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    • More +
      23.09.2014 05:19
      Very helpful


      • "The occasional laughs"
      • "A good cast (mostly)"


      • "Noisy and shrill"
      • "Boring action scenes"
      • "Unengaging atmosphere"
      • "Incoherent plot"
      • "Completely disregards its source material"

      Video games go Hollywood -- and the results are disastrous.

      As a longtime Nintendo junkie I have to admit that the SUPER MARIO BROS. video game series is a legendary franchise. It was this platformer involving two plumbers rescuing a princess from an army of monstrous turtles (the Koopa Troopas) that single-handedly saved the video game market in 1985. The game proved popular enough to spawn multiple sequels and even a cartoon TV series (which, admittingly, is pretty dated and formulaic, but it did do a respectable job recreating the feel of the series). Given the successful reputation of SUPER MARIO BROS. as a game series, it doesn't seem surprising that a theatrical feature would be attempted. That film version premiered in the summer of 1993, and I was among those who were eager to see it.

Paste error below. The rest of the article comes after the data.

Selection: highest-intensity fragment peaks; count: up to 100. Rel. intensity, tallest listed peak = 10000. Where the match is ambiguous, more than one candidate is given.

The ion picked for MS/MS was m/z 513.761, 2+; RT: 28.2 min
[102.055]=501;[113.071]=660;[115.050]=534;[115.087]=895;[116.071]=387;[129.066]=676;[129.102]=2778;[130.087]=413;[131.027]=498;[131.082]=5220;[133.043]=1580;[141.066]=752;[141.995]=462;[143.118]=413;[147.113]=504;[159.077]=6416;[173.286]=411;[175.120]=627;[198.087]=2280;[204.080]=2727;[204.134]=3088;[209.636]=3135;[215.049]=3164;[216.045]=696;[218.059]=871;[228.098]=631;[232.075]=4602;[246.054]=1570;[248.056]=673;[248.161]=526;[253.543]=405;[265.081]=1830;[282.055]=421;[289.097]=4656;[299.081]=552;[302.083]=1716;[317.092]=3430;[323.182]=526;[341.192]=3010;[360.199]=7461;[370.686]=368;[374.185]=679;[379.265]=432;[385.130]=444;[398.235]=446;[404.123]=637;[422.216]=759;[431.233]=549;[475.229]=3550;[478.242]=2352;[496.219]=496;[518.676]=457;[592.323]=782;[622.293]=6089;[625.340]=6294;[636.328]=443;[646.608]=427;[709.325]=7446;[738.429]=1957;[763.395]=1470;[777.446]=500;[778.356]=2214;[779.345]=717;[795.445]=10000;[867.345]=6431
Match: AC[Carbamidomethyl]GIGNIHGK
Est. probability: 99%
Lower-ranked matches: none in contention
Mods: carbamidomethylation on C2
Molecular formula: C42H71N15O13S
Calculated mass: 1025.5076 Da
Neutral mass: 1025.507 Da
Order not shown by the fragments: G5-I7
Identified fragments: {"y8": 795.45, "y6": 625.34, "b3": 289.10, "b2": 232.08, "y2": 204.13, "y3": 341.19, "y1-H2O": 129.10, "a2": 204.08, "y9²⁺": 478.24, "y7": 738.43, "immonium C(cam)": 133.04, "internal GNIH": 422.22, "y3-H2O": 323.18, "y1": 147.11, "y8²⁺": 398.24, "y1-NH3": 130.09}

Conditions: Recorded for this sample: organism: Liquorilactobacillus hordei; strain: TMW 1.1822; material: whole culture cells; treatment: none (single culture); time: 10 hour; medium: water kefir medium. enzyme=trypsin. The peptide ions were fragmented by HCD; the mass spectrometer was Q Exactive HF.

How could it go wrong? More importantly, how DID it go so wrong?

      For one thing, with the exception of the characters' names and a few throwaway references, SUPER MARIO BROS., the movie has absolutely nothing in common with the video game series it's based on. The production completely eschews the lighthearted, colorful atmosphere of the Mushroom Kingdom and instead slaps on a dark, fungus-covered metropolis inhabited by dinosaurs evolved (yes, I said EVOLVED) into human beings. (One figures the scriptwriters mixed up SUPER MARIO WORLD — the only game in the series to set in a dinosaur-populated environment — as the ideal atmosphere for the MARIO franchise in general.) Instead of power-up mushrooms, fireflowers, and goombas, we get a human cast of villains acting (and looking) bizarre (even the chief villain, King Koopa is disturbingly portrayed as a human), raptors, exploding flameguns, and some totally ridiculous concept called "de-evolution." The nasty goombas are transformed from puny mushroom baddies into hulking lizards, and Yoshi, the beloved dinosaur sidekick of Mario, becomes a cuddly but woefully fake-looking baby T-Rex (and get this--he's Koopa's pet!). The whole atmosphere of this "Dinohatten" is too weird, chaotic, and cold to be engaging.